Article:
When do children acquire a propositional attitude folk psychology or theory of mind? The orthodox answer to this central question of developmental ToM research had long been that around age 4 children begin to apply “belief” and other propositional attitude concepts. This orthodoxy has recently come under serious attack, though, from two sides: Scoffers complain that it over-estimates children’s early competence and claim that a proper understanding of propositional attitudes emerges only much later. Boosters criticize the orthodoxy for underestimating early (...) competence and claim that even infants ascribe beliefs. In this paper, the orthodoxy is defended on empirical grounds against these two kinds of attacks. On the basis of new evidence, not only can the two attacks safely be countered, but the orthodox claim can actually be strengthened, corroborated and refined: what emerges around age 4 is an explicit, unified, flexibly conceptual capacity to ascribe propositional attitudes. This unified conceptual capacity contrasts with the less sophisticated, less unified implicit forms of tracking simpler mental states present in ontogeny long before. This refined version of the orthodoxy can thus most plausibly be spelled out in some form of 2-systems-account of theory of mind. (shrink)
Young children interpret some acts performed by adults as normatively governed, that is, as capable of being performed either rightly or wrongly. In previous experiments, children have made this interpretation when adults introduced them to novel acts with normative language (e.g. ‘this is the way it goes’), along with pedagogical cues signaling culturally important information, and with social-pragmatic marking that this action is a token of a familiar type. In the current experiment, we exposed children to novel actions with no (...) normative language, and we systematically varied pedagogical and social-pragmatic cues in an attempt to identify which of them, if either, would lead children to normative interpretations. We found that young 3-year-old children inferred normativity without any normative language and without any pedagogical cues. The only cue they used was adult socialpragmatic marking of the action as familiar, as if it were a token of a well-known type (as opposed to performing it, as if inventing it on the spot). These results suggest that – in the absence of explicit normative language – young children interpret adult actions as normatively governed based mainly on the intentionality (perhaps signaling conventionality) with which they are performed. (shrink)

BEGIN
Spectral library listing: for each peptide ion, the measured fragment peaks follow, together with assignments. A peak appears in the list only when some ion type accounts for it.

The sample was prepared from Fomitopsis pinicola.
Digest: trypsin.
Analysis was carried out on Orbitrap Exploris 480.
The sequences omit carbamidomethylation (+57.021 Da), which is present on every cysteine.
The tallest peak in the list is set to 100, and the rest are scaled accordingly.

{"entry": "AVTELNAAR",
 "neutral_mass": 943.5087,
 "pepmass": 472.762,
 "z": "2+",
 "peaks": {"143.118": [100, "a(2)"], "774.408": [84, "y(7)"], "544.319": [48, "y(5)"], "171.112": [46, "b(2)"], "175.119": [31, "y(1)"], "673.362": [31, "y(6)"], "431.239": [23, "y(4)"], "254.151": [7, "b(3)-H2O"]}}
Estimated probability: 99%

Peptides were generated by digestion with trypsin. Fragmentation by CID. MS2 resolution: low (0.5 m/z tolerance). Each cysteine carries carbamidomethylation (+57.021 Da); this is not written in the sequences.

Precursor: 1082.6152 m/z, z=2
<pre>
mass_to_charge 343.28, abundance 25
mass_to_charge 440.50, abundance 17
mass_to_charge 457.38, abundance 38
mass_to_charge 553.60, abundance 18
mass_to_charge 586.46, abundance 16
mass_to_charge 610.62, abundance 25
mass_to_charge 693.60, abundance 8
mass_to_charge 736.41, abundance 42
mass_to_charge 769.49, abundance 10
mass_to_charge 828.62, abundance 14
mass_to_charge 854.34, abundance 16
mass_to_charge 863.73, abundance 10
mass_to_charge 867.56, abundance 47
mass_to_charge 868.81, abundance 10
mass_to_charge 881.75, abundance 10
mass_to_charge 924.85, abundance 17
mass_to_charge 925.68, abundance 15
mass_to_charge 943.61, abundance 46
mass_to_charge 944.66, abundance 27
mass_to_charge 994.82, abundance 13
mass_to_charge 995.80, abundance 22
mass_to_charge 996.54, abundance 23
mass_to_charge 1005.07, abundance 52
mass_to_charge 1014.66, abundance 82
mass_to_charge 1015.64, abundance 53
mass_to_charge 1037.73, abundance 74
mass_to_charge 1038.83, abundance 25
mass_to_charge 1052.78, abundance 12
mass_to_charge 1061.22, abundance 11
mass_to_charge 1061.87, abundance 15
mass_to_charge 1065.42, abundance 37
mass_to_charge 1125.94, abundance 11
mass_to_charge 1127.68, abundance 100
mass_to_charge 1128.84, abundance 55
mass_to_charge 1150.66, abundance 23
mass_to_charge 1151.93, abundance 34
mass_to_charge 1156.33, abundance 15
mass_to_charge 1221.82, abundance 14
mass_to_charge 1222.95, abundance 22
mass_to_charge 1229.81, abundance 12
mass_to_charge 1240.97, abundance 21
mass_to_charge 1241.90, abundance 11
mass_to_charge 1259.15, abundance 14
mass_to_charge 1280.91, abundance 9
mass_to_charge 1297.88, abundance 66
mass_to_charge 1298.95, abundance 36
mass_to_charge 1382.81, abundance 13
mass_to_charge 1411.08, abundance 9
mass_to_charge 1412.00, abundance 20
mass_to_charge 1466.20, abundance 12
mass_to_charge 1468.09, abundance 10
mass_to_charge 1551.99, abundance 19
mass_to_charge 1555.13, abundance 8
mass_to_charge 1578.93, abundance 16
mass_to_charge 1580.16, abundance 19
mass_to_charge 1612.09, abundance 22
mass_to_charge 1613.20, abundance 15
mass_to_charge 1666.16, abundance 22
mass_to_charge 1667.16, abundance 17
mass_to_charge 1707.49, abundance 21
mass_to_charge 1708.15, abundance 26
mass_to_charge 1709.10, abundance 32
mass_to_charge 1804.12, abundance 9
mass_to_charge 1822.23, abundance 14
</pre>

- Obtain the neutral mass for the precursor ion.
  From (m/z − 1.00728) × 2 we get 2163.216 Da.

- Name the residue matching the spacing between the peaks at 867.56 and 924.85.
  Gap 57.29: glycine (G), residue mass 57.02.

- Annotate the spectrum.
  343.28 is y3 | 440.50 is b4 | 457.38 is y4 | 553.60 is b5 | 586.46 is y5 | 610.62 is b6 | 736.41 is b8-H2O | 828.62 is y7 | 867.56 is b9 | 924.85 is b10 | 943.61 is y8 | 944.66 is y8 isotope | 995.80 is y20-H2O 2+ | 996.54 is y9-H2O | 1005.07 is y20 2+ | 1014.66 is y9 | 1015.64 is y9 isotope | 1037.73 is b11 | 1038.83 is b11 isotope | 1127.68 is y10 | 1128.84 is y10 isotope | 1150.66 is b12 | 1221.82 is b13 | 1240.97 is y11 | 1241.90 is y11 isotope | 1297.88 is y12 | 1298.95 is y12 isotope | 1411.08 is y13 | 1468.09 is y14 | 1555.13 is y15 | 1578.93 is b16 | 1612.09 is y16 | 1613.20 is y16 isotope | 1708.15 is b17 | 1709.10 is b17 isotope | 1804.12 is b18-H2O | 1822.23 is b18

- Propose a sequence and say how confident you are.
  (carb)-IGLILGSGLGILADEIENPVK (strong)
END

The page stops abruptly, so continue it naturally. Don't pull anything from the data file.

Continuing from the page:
Human social life is structured by social norms creating both obligations and entitlements. Recent research has found that young children enforce simple obligations against norm violators by protesting. It is not known, however, whether they understand entitlements in the sense that they will actively object to a second party attempting to interfere in something that a third party is entitled to do — what we call counter-protest. In two studies, we found that 3-year-old children understand when a person is entitled (...) to do something, and so they actively defend this person’s entitlement against unjustified interference from second parties. In some cases, they even enforce second-order entitlements, for example, in the case of ownership where an owner is entitled to entitle others to use the owner’s property. (shrink)